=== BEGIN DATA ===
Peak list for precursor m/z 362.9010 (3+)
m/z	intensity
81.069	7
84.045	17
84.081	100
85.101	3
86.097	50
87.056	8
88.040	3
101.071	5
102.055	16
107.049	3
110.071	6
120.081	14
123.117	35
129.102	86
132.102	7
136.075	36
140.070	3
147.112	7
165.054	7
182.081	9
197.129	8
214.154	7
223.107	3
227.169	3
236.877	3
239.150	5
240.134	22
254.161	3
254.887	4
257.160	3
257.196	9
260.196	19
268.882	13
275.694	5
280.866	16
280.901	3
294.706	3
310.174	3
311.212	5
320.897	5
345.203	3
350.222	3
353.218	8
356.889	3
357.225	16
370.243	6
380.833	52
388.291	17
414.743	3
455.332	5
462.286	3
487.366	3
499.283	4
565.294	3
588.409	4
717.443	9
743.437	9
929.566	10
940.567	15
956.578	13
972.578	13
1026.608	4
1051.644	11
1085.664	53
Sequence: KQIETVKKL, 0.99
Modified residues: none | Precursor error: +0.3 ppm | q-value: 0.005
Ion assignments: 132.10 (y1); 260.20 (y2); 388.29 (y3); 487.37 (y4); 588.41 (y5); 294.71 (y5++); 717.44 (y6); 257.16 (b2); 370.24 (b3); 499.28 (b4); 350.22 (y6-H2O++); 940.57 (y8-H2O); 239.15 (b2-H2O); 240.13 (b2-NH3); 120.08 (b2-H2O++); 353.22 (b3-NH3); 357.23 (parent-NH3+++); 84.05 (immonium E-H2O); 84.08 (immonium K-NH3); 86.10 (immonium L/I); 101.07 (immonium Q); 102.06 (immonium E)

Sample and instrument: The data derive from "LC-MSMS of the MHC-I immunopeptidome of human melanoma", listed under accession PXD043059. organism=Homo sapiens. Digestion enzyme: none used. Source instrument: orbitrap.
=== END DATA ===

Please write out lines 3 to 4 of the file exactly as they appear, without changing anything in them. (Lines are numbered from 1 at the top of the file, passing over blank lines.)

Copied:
81.069	7
84.045	17